Radio Technique

Defining Communication

Communication is more than simply the transmission of information. Communication requires feedback as an element of success in transmitting or imparting a message.

Communications has four parts:

  1. the sender
  2. the message
  3. the recipient
  4. the feedback


The final part of a communication is feedback: the recipient lets the sender know that they have received and understood the message. In some cases you can paraphrase the information that was sent. In other cases it involves a verbatim repeat of the information that was sent.

“So, let’s just run over that one more time. I think I am going to do x, and you are going to do y. Is that your understanding too?”

Be careful of the words “go” and “no”.

Listen first

You have two ears and one mouth. Listen first.


Hand held radios are half-duplex. This means that they can transmit or receive. One or the other. If two people transmit at the same time neither one will hear the other one.

Push to Talk

The radio is normally in receive mode. You have to press the Push to Talk (PTT) button to make the radio switch into transmit mode.

After you press the Push to Talk (PTT) button, pause for a beat before you start talking. Should you start talking and then press the button, your first words will be cut off.

Another reason to delay a beat is that we might be using a repeater. Due to hills, valleys, buildings and vegetation, it might not be possible to reach everywhere with a handheld radio. The solution is to have another radio located up high, like on Site Summit, or Glen Alps near Flattop Mountain. Our radios will be configured to transmit on a frequency that the repeater listens to. It then re-transmits on a frequency that we are set to receive. Everyone can see the repeater up high, and we relay off of it. The repeater amplifier needs a noticeable fraction of a second to come up to full power.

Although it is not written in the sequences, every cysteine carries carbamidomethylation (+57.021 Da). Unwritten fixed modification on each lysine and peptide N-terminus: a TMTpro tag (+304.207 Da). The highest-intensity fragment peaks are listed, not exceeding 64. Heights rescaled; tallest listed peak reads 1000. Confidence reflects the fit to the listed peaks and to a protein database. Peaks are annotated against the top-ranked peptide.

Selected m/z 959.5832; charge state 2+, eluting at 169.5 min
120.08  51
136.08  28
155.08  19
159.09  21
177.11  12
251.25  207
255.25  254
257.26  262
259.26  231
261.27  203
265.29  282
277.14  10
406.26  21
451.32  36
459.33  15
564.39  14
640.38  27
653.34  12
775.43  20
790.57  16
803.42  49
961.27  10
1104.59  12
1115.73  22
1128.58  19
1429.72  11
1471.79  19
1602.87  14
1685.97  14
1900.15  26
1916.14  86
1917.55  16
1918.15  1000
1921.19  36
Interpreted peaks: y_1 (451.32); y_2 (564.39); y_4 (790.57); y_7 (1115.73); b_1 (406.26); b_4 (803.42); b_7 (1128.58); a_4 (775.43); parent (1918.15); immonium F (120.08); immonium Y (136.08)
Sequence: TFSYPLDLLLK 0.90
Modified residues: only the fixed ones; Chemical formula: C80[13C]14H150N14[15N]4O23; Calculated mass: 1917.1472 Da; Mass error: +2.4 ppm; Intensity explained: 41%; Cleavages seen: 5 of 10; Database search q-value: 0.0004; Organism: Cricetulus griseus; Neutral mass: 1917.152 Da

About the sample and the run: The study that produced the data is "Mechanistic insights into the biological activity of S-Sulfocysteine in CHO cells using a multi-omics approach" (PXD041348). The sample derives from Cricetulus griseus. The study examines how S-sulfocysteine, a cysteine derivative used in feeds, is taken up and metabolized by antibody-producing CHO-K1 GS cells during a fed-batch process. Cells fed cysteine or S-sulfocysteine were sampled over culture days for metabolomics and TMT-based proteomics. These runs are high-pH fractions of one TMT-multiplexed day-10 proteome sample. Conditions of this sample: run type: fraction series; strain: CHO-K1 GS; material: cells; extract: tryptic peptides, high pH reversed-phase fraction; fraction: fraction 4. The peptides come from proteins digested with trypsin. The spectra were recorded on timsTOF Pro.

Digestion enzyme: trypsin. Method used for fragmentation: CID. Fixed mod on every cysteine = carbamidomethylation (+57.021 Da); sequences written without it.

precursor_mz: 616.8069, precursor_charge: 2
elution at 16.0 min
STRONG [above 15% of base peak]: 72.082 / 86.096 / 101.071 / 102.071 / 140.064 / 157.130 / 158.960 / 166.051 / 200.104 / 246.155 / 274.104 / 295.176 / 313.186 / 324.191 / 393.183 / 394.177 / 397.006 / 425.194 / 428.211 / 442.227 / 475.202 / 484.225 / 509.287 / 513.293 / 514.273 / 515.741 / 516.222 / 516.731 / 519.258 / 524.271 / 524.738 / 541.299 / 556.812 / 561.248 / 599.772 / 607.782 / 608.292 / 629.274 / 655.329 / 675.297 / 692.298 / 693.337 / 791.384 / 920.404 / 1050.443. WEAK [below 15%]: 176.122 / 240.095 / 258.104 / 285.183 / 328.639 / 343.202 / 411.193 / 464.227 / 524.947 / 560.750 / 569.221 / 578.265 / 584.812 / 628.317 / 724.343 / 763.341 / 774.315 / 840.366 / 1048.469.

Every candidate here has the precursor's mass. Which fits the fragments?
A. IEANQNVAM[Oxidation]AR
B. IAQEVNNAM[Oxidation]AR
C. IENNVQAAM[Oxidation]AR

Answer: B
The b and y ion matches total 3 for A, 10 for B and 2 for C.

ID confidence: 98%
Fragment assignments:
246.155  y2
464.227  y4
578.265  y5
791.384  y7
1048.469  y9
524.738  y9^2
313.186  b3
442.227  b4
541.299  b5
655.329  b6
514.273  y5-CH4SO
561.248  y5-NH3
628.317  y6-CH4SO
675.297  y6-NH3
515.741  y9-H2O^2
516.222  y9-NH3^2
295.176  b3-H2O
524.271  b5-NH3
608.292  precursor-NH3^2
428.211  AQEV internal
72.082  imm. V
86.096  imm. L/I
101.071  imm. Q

The flip side of this is to release the Push to Talk (PTT) button a little bit after you stop talking.

Place the microphone an inch or two away from your mouth.
‘Speak across the mic’ Speak in a normal tone of voice.
Get close, but not too close
Your voice should be projecting across the microphone.

Tactical call signs

We are likely be using “tactical” call signs. We will use our assigned location or job title rather than our names. In some cases the location might have two or more people working the position. At any time, for any reason, one of them could be away from the radio. Some jobs might be covered by multiple shifts.

Don’t talk too long

Don’t be long winded on the radio. The primary reason for the radio net is safety. One person droning on might prevent emergency information from being transmitted.


It is said that the one thing that you can hear clearly in a noisy crowd, is your own name. The same thing applies to radio communications. Hearing your name or tactical call sign once might be enough to attract your attention, but on the second time, you really listen.

Announce who you are trying to talk to, and then say who you are. An example would be “T1, T1, Pool” answered by “Pool, this is T1, go ahead”

Emergency Patient Privacy

In our environment, in an emergency, never identify a patient over the radio. No names, no bib numbers, no detailed descriptions “25 year old with purple hair wearing a Barney the dinosaur costume”. Personal information and details move to discreet direct communication in person or by cell phone.